Why Your Fridge Keeps Making Popping Noises: 8 Steps To Fix

A modern refrigerator in the kitchen

Has your fridge been making some strange popping noises? Don’t let the suspicious popping sound get you down!

Doing your own troubleshooting with your fridge can save you money on repair bills. It’s also a great way to get a little bit more handy around the house.

Loud popping noises in a refrigerator are typically due to the condenser coils heating and cooling. Fridge popping noises can also be caused by thermal expansion, refrigerant circulation, or components turning on and off – which are all normal. However, popping noises from a fridge can also indicate a broken water valve, a fridge that isn’t level, issues with the ice maker, and more.

Below, I’ve prepared a list including 8 steps to fix a refrigerator popping noise to help you get things back to normal.

Read on to make your fridge quiet again!

Why trust us? This article was written by Craig Anderson and Andy Fulenchek.

Craig has helped thousands of other homeowners repair their appliances since 2016.

Andy is one of our resident appliance repair experts with over a decade of experience. He currently runs his appliance repair company with a team of trusted technicians.

How to Fix Popping Sounds in Your Fridge

Think you need a box of expensive tools to fix your fridge? Think again! You’ll only need the few basic tools below:

  1. Bubble level.
  2. Screwdriver set.
  3. Nut driver set.
  4. Wrench set.
  5. Towel.
  6. Replacement parts if needed.

Now that you have everything you’ll need handy, let’s dive into the actual causes of the issue.

#1 Thermal Expansion

Thermal expansion is the first thing I recommend you consider when it comes to your fridge making a popping noise.

Your fridge doesn’t have one uniform temperature throughout the day – it actually cycles through a few different temperatures while keeping your food at a consistent, safe temperature.

Thermal expansion is just a fancy phrase for explaining that things change size as they heat up. Your fridge is made out of several different types of materials. There are metals, plastics, and rubbers throughout your fridge, and they all expand at different rates when heated.

Expansion can especially occur during a defrost cycle or if you just changed the temperature in your fridge. The popping is entirely normal and shouldn’t be cause for concern.

Thermal expansion happens in old and new refrigerators alike. If there are no other signs of damage or malfunction in your fridge, the popping noise is just a natural byproduct of physics at work. 

#2 Vibration

Normal vibration could also explain why your refrigerator is making a popping noise.

Your fridge vibrates while it operates. The mild shaking could be responsible for those popping sounds. The popping sounds can be caused by vibration on the fridge walls or by the vibration of the food inside it. Two plates tapping against each other can sound like a popping sound.

In my opinion, the normal vibrations mentioned above usually aren’t cause for concern. If there’s nothing else wrong with your fridge besides some shaking and popping sounds, it could be just how your fridge has settled in. However, your fridge could be off balance, which will lead to more problems down the road.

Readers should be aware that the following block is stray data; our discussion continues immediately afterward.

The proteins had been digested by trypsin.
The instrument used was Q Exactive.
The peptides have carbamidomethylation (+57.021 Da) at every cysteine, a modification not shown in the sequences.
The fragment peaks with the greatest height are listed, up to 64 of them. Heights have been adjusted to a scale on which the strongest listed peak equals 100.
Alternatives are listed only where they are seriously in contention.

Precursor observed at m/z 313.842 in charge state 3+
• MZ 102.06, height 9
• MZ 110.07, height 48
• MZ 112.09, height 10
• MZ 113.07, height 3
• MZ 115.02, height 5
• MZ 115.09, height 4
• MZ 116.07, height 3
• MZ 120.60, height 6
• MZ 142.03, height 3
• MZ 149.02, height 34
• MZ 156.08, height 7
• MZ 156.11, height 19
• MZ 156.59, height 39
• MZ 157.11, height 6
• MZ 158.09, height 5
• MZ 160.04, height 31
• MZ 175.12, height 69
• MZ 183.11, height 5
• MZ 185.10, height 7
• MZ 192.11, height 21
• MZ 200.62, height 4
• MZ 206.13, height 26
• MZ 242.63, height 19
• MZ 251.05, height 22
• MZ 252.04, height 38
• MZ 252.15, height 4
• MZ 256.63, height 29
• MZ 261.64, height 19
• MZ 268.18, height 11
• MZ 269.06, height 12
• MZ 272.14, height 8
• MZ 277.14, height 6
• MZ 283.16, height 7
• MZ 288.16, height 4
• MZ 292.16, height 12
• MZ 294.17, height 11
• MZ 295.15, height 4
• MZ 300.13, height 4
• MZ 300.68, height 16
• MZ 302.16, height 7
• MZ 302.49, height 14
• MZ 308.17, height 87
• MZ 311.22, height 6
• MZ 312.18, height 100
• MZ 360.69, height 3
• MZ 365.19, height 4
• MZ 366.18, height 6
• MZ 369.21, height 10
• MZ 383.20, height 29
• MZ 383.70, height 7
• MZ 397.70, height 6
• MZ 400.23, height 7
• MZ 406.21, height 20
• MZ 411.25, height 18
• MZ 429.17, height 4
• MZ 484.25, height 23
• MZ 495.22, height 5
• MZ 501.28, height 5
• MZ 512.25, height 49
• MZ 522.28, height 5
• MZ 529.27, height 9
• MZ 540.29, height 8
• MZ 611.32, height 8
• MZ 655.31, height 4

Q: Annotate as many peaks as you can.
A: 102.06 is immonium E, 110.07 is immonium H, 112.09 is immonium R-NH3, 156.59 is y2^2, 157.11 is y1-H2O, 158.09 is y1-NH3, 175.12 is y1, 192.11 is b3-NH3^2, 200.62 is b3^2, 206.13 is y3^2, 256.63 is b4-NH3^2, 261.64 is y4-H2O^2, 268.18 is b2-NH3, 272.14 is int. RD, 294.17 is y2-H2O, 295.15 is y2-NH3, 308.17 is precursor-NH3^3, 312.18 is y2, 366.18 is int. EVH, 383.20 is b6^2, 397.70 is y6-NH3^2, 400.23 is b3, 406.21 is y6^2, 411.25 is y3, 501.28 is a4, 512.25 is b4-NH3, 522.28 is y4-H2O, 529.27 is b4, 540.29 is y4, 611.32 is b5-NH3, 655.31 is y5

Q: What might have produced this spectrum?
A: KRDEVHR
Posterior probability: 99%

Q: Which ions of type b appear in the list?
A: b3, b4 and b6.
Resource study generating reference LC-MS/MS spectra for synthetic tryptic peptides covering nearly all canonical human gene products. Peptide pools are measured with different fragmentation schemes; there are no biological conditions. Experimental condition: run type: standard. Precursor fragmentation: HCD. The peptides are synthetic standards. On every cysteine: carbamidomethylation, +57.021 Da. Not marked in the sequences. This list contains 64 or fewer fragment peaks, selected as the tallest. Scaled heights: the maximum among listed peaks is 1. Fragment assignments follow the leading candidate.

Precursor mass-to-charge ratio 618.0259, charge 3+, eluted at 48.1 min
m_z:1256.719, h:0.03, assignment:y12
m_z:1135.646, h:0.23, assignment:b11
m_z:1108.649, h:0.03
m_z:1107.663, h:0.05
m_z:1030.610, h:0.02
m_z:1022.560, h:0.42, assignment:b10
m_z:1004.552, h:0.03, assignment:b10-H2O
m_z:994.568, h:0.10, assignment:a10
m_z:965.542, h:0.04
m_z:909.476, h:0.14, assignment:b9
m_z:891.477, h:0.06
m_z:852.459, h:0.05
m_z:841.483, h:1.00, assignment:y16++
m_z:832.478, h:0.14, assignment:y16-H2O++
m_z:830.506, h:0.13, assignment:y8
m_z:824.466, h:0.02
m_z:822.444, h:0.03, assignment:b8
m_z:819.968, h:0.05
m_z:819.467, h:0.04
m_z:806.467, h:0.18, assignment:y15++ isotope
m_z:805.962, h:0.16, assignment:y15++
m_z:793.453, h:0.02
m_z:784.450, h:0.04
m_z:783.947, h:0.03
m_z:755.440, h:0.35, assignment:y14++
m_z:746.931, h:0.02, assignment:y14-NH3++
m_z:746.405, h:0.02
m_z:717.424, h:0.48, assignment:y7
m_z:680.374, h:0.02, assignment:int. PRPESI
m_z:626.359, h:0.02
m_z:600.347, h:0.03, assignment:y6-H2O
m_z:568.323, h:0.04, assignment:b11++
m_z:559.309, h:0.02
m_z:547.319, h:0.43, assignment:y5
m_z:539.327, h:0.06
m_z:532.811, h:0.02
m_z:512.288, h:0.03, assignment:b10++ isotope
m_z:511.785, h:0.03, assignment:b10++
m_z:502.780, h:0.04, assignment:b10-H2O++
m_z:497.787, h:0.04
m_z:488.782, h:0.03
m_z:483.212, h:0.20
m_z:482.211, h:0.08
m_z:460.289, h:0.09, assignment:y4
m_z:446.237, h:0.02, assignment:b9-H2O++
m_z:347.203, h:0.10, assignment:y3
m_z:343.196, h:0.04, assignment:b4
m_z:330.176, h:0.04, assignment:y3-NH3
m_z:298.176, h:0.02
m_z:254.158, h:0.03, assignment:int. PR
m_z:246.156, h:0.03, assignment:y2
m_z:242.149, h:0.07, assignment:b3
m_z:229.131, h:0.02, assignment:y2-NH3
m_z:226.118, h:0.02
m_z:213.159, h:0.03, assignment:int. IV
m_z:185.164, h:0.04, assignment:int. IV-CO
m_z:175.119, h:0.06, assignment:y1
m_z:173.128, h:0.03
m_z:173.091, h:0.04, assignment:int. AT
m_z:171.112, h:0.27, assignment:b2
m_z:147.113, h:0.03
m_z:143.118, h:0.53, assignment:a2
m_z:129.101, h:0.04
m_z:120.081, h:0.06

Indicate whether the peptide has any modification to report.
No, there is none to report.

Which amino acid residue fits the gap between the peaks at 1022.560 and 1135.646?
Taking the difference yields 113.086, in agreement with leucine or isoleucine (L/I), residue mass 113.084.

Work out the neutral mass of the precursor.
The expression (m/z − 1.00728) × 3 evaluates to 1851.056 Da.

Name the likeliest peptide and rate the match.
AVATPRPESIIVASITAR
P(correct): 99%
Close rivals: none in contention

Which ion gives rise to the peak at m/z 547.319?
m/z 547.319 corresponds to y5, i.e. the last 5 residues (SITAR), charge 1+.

spirit level inside a fridge
Use a bubble level to check if your fridge is balanced

Here’s how you can re-balance your fridge:

  1. Unplug your fridge.
  2. Place a bubble level on top of your fridge.
  3. Remove the front and back covers at the base of your fridge. The covers can be simple grates that snap in, or you might need to unscrew them.
  4. Your fridge will have four “leveling feet” with one in each corner.
  5. Adjust your fridge’s leveling feet as needed. The adjustment can be made by turning a screw or bolt on the leveling foot. Make sure to consult your owner’s manual to find the exact location.
  6. Keep checking the bubble level on top of your fridge.
  7. Start with the bubble level positioned left to right, then repeat steps 2 through 6 for a front-to-back orientation. 
  8. Once your fridge is level, put the covers back on.
  9. Plug your fridge back in. 

#3 Ice Maker Issues

Ice makers inside refrigerators have arms that rotate around to make them work. If the ice inside doesn’t pre-melt the ice cubes in the compartment, the arms can break them, causing the refrigerator popping noise.

When the ice doesn’t pre-melt and gets broken by the ice maker’s arms, it can obstruct the free flow of water in the water dispenser and cause overflowing and leaking.

Please look out for any leaking or puddling beneath your refrigerator or excess water coming from the ice maker.

#4 The Defrost Heater

Would it surprise you to know that your fridge has a component design to heat it up?

Every fridge comes with a defrost heater. The heater has one job – to remove frost buildup from the fridge. You’ll probably hear a popping sound when the defrost heater turns on.

From what I’ve seen, your defrost heater should turn on roughly four times daily. Some days, your defrost heater will turn on more often, and others when it will turn on less often. Look out for sudden or consistent changes, which could signify a problem. 

Defrost heater activation/deactivation can cause a refrigerator popping sound that’s completely normal. However, if your defrost heater keeps turning on and off several times throughout the day, it’s a different story.